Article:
Having been put on the path of revenge, it’s not long before Kurt teams up with the eccentric trainer Xian, who not only gets all the best lines in the movie, while having a highly questionable training regime which ranges from the traditional scenes of Kurt running through punch and kick combos, to the more random moments such as Xian dropping coconuts onto the torso of Kurt, while also having him kicking a tree until his leg breaks, while the best of these being when he get’s Kurt drunk at the local bar before having Kurt demonstrating his...well shall we say limited dancing skills (apparently he didn’t learn much from those ballet lessons), while unbeknown to Kurt taunting the local gangsters to attack Kurt who is left to defend himself against them while clearly not having a clue as to why everyone keeps trying to attack him.

When it comes to baddies in Van Damme movies Tong Po was interestingly named number two in a recent article over on the underated “The Jaded Viewer” and it’s easy to see why, for all although he’s not as monstrous as Bolo Yeung’s Chong Li in “Bloodsport”, Qissi is still imposing with his long braid and manic eyes, let alone how confidently he holds himself in the ring, doing anything it takes to win his matches, while caring even less for sporting behaviour especially when he kicks out the towel thrown in by Kurt before then crippling Eric, though seeing how much of a jerk Eric is I think we all were hoping that he took him out permanently. Still Tong Po cares little for Westerners who it would seem much like his gangster bosses who have just as much contempt for the westerners, especially when they dump Eric and Kurt on the sidewalk after the match, but essentially these are cardboard thin villains at best and might as well be shown kicking puppies for how subtle the characterisation is here.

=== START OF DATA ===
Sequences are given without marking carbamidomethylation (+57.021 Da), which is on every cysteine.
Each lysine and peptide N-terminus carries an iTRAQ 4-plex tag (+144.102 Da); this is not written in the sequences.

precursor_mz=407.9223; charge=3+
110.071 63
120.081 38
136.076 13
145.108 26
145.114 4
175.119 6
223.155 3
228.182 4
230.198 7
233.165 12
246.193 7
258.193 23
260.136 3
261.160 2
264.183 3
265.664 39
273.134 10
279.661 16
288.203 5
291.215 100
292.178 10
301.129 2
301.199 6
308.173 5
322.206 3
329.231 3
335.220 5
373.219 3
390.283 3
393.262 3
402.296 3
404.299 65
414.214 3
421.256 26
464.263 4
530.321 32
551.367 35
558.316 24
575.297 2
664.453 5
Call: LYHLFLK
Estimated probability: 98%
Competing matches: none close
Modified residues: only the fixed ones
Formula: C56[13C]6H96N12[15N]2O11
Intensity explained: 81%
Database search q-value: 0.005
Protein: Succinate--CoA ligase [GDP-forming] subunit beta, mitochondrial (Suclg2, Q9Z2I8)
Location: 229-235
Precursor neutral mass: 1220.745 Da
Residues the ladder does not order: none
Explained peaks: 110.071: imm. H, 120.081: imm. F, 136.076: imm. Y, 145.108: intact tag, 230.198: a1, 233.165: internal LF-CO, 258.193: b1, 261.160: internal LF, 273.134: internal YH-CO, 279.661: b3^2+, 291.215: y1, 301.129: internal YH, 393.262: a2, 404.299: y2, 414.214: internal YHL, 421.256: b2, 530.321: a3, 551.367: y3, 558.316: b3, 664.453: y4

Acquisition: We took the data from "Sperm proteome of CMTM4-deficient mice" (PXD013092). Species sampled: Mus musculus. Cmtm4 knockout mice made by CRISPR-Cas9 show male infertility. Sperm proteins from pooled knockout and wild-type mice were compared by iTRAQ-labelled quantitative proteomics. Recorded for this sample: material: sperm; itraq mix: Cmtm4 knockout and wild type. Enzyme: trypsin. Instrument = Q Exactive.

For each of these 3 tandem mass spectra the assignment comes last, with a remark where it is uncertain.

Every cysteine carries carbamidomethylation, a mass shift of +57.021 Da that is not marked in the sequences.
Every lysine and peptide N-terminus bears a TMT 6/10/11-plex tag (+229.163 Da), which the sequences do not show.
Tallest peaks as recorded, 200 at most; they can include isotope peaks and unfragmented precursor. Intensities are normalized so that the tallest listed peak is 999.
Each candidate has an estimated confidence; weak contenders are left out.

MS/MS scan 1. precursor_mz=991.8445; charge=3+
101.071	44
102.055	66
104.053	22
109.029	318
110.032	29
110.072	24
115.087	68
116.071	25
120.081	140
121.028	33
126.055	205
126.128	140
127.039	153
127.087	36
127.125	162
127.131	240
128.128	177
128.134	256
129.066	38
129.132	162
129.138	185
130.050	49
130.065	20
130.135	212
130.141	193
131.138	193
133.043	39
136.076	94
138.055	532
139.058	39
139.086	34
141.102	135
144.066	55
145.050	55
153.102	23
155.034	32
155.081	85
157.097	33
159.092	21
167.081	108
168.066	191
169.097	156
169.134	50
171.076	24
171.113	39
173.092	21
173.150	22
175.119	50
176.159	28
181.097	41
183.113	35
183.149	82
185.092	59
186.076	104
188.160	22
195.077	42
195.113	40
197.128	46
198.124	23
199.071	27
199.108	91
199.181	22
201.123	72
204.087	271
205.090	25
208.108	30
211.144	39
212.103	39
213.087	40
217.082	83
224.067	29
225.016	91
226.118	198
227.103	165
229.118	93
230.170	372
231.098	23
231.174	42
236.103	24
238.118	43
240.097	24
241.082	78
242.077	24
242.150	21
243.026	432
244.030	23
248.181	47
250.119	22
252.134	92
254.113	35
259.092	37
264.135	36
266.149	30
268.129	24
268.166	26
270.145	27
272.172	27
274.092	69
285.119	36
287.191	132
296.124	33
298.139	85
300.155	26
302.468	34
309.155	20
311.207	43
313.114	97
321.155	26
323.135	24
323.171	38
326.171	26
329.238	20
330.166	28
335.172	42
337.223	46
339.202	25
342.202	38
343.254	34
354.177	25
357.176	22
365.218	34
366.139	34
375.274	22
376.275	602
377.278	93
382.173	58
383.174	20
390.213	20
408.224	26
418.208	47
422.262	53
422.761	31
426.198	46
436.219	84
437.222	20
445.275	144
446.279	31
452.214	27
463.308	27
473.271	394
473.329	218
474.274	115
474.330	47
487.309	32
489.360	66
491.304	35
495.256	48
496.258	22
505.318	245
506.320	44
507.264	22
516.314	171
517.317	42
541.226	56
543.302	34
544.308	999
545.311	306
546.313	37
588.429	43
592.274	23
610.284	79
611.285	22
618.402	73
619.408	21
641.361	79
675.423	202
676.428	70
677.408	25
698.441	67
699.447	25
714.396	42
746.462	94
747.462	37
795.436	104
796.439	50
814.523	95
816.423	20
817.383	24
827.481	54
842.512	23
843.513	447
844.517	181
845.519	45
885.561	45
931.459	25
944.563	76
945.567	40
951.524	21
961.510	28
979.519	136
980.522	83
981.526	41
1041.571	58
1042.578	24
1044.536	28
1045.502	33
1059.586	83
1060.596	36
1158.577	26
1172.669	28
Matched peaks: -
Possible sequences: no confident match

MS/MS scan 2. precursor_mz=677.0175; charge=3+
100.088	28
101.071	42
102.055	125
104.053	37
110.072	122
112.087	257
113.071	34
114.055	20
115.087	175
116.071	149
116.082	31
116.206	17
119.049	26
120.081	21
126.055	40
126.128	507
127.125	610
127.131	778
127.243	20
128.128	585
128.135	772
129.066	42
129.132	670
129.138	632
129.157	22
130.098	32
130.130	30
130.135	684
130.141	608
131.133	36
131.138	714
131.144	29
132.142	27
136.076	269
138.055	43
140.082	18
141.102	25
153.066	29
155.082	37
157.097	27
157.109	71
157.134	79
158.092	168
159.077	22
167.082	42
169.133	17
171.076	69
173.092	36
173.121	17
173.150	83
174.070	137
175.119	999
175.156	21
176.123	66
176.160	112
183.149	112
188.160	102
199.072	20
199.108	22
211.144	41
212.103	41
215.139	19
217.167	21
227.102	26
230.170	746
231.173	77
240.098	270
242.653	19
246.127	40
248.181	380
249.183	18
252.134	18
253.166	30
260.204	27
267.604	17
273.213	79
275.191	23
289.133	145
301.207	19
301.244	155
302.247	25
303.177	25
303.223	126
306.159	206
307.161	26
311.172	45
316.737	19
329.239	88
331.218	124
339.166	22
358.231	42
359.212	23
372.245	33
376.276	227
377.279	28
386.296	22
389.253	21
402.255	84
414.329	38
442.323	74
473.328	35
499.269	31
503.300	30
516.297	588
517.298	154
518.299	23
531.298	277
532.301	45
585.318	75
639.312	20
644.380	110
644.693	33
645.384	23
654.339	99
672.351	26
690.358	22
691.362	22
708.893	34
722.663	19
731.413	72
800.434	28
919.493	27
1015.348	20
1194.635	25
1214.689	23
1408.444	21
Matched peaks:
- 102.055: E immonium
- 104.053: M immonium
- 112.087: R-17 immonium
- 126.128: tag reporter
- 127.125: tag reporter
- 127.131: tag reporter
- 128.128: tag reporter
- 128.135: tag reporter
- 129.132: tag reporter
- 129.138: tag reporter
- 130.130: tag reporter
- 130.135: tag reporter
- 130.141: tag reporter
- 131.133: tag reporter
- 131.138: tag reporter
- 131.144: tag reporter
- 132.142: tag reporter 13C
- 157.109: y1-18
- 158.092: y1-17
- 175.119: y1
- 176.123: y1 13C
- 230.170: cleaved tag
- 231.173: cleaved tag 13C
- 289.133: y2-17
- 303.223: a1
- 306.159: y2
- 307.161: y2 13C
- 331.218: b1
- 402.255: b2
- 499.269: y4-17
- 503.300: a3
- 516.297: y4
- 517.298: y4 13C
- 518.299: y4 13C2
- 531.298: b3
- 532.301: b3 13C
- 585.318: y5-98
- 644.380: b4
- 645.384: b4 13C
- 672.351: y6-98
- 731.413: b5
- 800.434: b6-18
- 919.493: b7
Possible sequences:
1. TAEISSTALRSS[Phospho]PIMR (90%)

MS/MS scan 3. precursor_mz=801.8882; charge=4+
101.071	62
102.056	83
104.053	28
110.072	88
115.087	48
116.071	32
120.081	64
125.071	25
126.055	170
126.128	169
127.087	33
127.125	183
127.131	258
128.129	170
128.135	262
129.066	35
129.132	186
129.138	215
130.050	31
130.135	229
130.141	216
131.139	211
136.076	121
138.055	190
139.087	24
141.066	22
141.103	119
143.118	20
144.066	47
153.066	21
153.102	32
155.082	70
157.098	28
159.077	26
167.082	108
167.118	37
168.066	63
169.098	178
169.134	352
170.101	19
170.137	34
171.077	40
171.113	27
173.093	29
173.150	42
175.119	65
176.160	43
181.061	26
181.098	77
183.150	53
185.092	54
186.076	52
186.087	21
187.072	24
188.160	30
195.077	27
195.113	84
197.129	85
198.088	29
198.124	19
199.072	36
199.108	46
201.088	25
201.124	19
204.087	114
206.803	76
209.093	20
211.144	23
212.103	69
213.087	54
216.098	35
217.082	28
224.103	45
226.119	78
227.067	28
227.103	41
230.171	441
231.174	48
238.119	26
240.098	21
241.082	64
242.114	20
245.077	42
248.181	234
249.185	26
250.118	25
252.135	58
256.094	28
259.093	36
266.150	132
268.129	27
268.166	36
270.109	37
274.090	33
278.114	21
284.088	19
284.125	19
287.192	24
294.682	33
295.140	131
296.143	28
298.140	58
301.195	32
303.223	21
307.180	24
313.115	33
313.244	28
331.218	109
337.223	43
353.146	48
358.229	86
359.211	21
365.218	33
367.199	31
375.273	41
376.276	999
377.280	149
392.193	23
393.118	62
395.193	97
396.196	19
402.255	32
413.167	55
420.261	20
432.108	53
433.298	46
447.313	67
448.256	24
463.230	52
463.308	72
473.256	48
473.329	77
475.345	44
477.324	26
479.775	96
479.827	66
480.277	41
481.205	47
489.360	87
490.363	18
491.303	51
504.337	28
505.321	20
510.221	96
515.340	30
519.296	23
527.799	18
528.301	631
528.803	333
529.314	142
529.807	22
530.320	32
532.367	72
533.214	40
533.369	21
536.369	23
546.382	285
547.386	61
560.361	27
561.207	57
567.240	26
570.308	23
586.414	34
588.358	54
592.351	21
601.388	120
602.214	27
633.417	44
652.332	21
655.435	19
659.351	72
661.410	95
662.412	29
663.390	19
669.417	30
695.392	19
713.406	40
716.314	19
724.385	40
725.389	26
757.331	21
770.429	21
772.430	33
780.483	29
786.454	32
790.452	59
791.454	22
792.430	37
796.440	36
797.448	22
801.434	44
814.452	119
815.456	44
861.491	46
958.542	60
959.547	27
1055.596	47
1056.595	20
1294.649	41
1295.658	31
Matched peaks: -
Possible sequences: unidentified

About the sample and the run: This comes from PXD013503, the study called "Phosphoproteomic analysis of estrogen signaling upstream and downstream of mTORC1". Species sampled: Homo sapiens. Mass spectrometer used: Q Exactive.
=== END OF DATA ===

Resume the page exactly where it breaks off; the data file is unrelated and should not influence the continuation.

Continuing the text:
The fight scenes are all pretty great, with Van Damme choreographing these scenes to great effect, while the fact that all the fighter were professional fighters before they became actors, with Alexio a former American Kickboxing champion, while Qissi was a long term training partner for Van Damme, with Qissi helping Van Damme to train for his role in “Bloodsport” and certainly proves himself capable of holding his own against all comers. The climatic showdown between Kurt and Tong Po, gets another level added to it by having the two opponents wrapping their fists in hemp, dipped in resin and then covered in broken glass in a scene frequently talked about amongst Van Damme fans, despite the fact that neither of them causing as much damage as you’d expect from such a stipulation, but it’s a nice dramatic touch which adds to drab setting for such a climatic showdown, by which point any conceivable thing that can be done to make Tong Po and baddies seem even more evil is thrown into the mix, with Tong Po (unnecessarily) raping Kurts girl friend and even (Equally unnecessarily) stabbing Xian’s dog in an attempt to throw Kurt off his fame and generally seem more evil!